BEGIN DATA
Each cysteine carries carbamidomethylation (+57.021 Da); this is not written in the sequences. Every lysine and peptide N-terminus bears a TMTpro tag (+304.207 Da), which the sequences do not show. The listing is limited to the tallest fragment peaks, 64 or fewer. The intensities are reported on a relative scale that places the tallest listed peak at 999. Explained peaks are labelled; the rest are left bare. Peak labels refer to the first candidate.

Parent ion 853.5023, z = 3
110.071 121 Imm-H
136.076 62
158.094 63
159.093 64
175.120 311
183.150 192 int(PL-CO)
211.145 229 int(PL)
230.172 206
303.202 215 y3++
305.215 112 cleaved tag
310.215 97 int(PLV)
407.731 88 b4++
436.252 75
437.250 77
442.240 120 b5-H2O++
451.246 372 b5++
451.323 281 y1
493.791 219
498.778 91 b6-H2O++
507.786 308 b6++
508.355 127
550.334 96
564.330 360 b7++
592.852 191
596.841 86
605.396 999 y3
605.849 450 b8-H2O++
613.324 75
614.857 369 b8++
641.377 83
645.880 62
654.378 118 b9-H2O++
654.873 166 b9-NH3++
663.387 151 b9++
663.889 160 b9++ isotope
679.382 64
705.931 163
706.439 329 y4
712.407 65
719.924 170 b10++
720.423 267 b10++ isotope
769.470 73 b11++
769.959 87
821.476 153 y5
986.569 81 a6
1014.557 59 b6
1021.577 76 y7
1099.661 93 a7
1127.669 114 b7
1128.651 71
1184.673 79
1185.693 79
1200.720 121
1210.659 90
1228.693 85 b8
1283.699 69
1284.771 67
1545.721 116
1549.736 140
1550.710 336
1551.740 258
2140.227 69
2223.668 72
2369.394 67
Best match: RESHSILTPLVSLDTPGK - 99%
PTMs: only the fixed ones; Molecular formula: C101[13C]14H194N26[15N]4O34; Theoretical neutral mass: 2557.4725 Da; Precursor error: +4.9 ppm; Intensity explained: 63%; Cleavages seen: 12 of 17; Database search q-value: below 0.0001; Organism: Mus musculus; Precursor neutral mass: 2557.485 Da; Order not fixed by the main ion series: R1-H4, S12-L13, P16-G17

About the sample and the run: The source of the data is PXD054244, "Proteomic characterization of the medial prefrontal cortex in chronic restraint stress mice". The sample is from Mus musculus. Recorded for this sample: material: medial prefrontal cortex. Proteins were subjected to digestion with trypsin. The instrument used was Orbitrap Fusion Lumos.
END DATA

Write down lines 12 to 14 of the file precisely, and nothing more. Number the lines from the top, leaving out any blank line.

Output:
305.215 112 cleaved tag
310.215 97 int(PLV)
407.731 88 b4++